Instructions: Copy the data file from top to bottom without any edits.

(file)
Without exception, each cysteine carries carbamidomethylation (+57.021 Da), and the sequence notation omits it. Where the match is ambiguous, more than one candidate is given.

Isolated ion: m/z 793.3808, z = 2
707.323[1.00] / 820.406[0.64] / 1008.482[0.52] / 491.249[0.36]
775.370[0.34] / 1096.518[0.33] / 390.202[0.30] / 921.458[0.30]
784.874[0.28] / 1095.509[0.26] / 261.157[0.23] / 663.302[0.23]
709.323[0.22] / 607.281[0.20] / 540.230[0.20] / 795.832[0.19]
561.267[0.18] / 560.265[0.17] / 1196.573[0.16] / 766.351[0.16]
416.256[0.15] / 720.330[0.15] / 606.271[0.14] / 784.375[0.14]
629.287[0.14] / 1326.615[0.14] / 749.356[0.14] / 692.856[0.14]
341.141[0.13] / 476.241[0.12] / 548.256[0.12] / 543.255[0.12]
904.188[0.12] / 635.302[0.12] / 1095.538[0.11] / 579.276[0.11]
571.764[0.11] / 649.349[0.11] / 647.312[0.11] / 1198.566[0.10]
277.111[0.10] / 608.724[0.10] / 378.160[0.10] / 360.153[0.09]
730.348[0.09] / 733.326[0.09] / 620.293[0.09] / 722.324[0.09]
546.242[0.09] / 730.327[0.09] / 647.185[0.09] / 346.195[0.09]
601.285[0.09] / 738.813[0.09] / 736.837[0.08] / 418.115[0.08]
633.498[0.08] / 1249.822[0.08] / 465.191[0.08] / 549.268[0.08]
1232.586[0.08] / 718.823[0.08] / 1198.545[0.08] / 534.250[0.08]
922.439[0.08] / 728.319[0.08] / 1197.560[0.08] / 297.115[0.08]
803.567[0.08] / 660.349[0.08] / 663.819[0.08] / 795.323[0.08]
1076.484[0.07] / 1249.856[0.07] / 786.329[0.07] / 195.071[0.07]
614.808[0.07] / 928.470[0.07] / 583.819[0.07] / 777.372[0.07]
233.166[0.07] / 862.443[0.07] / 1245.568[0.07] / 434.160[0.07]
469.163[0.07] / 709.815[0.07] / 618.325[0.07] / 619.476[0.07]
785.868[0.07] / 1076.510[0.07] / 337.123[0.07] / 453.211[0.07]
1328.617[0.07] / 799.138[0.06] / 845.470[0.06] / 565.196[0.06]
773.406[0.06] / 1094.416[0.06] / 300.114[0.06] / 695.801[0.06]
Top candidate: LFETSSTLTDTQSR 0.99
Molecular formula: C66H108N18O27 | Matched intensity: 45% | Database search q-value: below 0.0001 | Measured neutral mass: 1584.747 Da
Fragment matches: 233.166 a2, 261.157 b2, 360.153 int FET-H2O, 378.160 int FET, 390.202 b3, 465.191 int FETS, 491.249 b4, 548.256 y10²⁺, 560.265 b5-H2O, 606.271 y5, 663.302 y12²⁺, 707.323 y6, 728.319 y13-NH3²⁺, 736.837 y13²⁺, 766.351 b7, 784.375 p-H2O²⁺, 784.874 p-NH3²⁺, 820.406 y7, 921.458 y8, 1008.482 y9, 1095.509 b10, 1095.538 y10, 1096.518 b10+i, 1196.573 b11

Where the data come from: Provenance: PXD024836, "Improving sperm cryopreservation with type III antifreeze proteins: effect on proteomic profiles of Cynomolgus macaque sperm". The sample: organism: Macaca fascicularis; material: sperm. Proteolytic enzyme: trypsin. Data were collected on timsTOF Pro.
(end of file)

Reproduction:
Without exception, each cysteine carries carbamidomethylation (+57.021 Da), and the sequence notation omits it. Where the match is ambiguous, more than one candidate is given.

Isolated ion: m/z 793.3808, z = 2
707.323[1.00] / 820.406[0.64] / 1008.482[0.52] / 491.249[0.36]
775.370[0.34] / 1096.518[0.33] / 390.202[0.30] / 921.458[0.30]
784.874[0.28] / 1095.509[0.26] / 261.157[0.23] / 663.302[0.23]
709.323[0.22] / 607.281[0.20] / 540.230[0.20] / 795.832[0.19]
561.267[0.18] / 560.265[0.17] / 1196.573[0.16] / 766.351[0.16]
416.256[0.15] / 720.330[0.15] / 606.271[0.14] / 784.375[0.14]
629.287[0.14] / 1326.615[0.14] / 749.356[0.14] / 692.856[0.14]
341.141[0.13] / 476.241[0.12] / 548.256[0.12] / 543.255[0.12]
904.188[0.12] / 635.302[0.12] / 1095.538[0.11] / 579.276[0.11]
571.764[0.11] / 649.349[0.11] / 647.312[0.11] / 1198.566[0.10]
277.111[0.10] / 608.724[0.10] / 378.160[0.10] / 360.153[0.09]
730.348[0.09] / 733.326[0.09] / 620.293[0.09] / 722.324[0.09]
546.242[0.09] / 730.327[0.09] / 647.185[0.09] / 346.195[0.09]
601.285[0.09] / 738.813[0.09] / 736.837[0.08] / 418.115[0.08]
633.498[0.08] / 1249.822[0.08] / 465.191[0.08] / 549.268[0.08]
1232.586[0.08] / 718.823[0.08] / 1198.545[0.08] / 534.250[0.08]
922.439[0.08] / 728.319[0.08] / 1197.560[0.08] / 297.115[0.08]
803.567[0.08] / 660.349[0.08] / 663.819[0.08] / 795.323[0.08]
1076.484[0.07] / 1249.856[0.07] / 786.329[0.07] / 195.071[0.07]
614.808[0.07] / 928.470[0.07] / 583.819[0.07] / 777.372[0.07]
233.166[0.07] / 862.443[0.07] / 1245.568[0.07] / 434.160[0.07]
469.163[0.07] / 709.815[0.07] / 618.325[0.07] / 619.476[0.07]
785.868[0.07] / 1076.510[0.07] / 337.123[0.07] / 453.211[0.07]
1328.617[0.07] / 799.138[0.06] / 845.470[0.06] / 565.196[0.06]
773.406[0.06] / 1094.416[0.06] / 300.114[0.06] / 695.801[0.06]
Top candidate: LFETSSTLTDTQSR 0.99
Molecular formula: C66H108N18O27 | Matched intensity: 45% | Database search q-value: below 0.0001 | Measured neutral mass: 1584.747 Da
Fragment matches: 233.166 a2, 261.157 b2, 360.153 int FET-H2O, 378.160 int FET, 390.202 b3, 465.191 int FETS, 491.249 b4, 548.256 y10²⁺, 560.265 b5-H2O, 606.271 y5, 663.302 y12²⁺, 707.323 y6, 728.319 y13-NH3²⁺, 736.837 y13²⁺, 766.351 b7, 784.375 p-H2O²⁺, 784.874 p-NH3²⁺, 820.406 y7, 921.458 y8, 1008.482 y9, 1095.509 b10, 1095.538 y10, 1096.518 b10+i, 1196.573 b11

Where the data come from: Provenance: PXD024836, "Improving sperm cryopreservation with type III antifreeze proteins: effect on proteomic profiles of Cynomolgus macaque sperm". The sample: organism: Macaca fascicularis; material: sperm. Proteolytic enzyme: trypsin. Data were collected on timsTOF Pro.